In other words, morality requires autonomy, just as responsibility requires the freedom to be the author of one’s world. It is the contraction of people’s autonomy in the face of the relentless growth in market forces and the regulatory apparatuses that accompany them which has led to the current concern for moral order. We should not be surprised if the connection between morality and autonomy is unrecognized in much social thinking, for the prestige and authority of social science was after all won with the argument that authentic selfhood can be derived from rational systems, cultural classifications, and superior ethical codes.footnote9 As Isaiah Berlin warned in 1958, the ideal of a fully rationalized self has informed the thinking of crusading colonial administrators, authoritarian Victorian educators, violent revolutionaries, and all the members of the legislating professions who believed that scientific reason and the rational administration and management of the social system could be extended to include—and thus to harmonize, standardize and correct—the personal interests and motives of all.footnote10

In its crudest moments, communitarianism appears to have inherited the mantle of this moral crusade, bearing an alarming resemblance to the proto-functionalist moral organicism of Emile Durkheim, or to the ‘socialist morality’ preached by the former communist parties in Eastern Europe. This approach proceeds as if the systematic alienation and disempowerment of individuals could be remedied by deepening their awareness of the importance their narrowly specialized conduct carries for the realization of society’s collective project. My argument is that communitarianism offers no satisfactory answer to the disintegration of social bonds in the advanced societies, for its failure to defend the autonomy of individuals produces a morality without value, a one-dimensional world in which communities are blessed with a cohesion that is neither chosen, intended, nor lived by the people who produce them.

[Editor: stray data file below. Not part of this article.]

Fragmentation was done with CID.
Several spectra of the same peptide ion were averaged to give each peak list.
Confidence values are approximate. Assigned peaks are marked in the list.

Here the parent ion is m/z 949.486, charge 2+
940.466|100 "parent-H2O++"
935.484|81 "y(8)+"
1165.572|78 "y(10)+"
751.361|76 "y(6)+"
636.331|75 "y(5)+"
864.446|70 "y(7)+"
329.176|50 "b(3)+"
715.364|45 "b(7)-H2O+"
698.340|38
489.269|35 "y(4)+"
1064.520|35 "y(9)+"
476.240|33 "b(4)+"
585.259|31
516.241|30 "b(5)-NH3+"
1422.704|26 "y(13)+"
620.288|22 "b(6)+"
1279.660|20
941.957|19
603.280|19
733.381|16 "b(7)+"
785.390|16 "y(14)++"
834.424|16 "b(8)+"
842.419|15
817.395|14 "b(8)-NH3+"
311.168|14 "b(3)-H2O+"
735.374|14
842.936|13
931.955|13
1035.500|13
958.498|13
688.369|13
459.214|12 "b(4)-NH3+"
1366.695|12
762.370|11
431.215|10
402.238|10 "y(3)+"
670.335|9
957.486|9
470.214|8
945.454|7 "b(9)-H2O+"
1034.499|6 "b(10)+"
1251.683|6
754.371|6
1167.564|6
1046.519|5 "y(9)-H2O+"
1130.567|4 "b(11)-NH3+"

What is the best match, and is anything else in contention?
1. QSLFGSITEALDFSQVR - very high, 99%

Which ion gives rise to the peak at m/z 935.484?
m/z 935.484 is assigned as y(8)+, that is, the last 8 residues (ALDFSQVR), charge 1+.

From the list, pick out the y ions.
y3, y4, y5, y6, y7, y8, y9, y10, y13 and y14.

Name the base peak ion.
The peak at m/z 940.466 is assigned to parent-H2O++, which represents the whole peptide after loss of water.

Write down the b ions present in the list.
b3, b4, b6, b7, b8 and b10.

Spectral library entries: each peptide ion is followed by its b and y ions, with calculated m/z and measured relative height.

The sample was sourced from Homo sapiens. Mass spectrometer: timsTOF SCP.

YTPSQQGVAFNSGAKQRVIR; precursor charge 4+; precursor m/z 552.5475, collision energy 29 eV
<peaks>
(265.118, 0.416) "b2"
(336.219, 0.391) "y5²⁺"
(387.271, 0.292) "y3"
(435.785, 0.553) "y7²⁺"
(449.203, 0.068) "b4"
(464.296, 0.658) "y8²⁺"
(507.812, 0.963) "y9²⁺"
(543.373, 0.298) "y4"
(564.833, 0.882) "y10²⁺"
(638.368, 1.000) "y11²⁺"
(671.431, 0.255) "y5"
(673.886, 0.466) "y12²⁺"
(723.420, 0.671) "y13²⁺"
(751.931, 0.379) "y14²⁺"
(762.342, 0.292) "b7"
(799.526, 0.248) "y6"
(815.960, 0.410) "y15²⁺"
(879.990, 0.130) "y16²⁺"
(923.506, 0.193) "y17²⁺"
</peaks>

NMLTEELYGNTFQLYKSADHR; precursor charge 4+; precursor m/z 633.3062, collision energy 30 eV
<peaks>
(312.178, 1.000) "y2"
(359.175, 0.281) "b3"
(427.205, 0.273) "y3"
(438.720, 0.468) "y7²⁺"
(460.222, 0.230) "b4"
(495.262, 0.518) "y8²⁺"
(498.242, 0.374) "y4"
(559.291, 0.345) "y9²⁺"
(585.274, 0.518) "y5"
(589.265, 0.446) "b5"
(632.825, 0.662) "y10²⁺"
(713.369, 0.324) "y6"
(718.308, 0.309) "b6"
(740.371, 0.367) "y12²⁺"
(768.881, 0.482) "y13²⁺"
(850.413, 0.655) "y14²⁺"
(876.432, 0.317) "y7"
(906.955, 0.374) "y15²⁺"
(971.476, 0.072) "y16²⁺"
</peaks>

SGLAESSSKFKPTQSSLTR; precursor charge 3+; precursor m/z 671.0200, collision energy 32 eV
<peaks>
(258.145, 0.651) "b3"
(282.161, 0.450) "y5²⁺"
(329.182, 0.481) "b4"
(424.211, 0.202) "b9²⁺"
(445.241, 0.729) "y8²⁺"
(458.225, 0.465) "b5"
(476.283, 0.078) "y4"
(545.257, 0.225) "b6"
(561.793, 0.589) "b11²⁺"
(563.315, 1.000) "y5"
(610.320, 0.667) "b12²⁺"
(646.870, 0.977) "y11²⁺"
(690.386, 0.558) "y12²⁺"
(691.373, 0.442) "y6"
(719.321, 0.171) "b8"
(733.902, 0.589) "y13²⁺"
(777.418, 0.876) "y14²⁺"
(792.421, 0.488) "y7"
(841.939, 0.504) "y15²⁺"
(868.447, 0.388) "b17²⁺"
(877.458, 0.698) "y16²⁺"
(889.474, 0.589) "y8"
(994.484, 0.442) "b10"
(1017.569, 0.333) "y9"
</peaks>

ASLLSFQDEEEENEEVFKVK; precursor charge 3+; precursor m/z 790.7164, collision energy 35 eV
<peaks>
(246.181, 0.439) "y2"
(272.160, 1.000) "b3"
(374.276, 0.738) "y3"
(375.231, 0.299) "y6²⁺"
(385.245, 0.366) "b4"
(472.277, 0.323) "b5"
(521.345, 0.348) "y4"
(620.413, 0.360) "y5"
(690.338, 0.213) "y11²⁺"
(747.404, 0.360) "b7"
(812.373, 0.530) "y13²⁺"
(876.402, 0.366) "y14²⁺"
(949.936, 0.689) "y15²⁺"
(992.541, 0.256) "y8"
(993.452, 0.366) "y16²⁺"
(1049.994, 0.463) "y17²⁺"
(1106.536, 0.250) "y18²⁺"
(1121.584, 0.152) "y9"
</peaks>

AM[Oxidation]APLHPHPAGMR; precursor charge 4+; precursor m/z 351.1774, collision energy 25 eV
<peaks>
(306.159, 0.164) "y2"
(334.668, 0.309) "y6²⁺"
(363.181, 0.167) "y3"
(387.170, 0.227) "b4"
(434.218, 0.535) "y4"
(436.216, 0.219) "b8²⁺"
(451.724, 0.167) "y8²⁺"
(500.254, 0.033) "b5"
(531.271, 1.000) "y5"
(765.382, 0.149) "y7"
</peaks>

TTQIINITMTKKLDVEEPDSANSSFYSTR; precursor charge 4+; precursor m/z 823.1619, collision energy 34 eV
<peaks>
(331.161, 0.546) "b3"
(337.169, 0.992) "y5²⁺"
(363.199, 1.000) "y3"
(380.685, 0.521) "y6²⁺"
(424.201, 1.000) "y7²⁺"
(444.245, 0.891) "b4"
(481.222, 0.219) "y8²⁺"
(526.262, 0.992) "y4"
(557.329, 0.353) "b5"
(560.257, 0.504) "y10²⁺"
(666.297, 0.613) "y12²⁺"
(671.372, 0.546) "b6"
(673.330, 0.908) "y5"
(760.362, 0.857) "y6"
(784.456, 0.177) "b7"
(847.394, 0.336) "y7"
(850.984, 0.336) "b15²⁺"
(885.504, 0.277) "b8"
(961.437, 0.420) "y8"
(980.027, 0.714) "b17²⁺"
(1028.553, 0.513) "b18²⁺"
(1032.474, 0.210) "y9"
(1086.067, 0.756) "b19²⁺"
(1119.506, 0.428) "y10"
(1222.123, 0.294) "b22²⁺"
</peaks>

The right-wing revolutions initiated in the West by Reagan and Thatcher owed much of their success to the argument that welfare capitalism had tipped the delicate balance between entitlement and duty too far towards the former. This argument was persuasive enough to be adopted by many thinkers on the Left. Their greatest concern was that the large state apparatuses that were a legacy of Roosevelt and Johnson in the us, and Keynes and Beveridge in the uk, had generated a powerful class of bureaucrats, administrators, and self-serving professionals whose managerial hegemony led to inefficiency, lack of accountability, and the disempowerment of their clients.

Such disempowerment led to client dependency, the response to which was the abstract re-empowerment of recipients as the bearers of consumer rights. Michael Sandel argues that the modern concentration and centralization of state power developed in response to the growth of corporate capitalism and national markets at the end of the nineteenth century.footnote11 When the nation consequently proved too large a stage for maintaining, through a cohesive political community, a stable conception of the common good, the public philosophy shifted ‘from a politics of good to a politics of right’, from a conception of shared purposes to the defence of the sovereignty of the individual against the tyranny of the majority.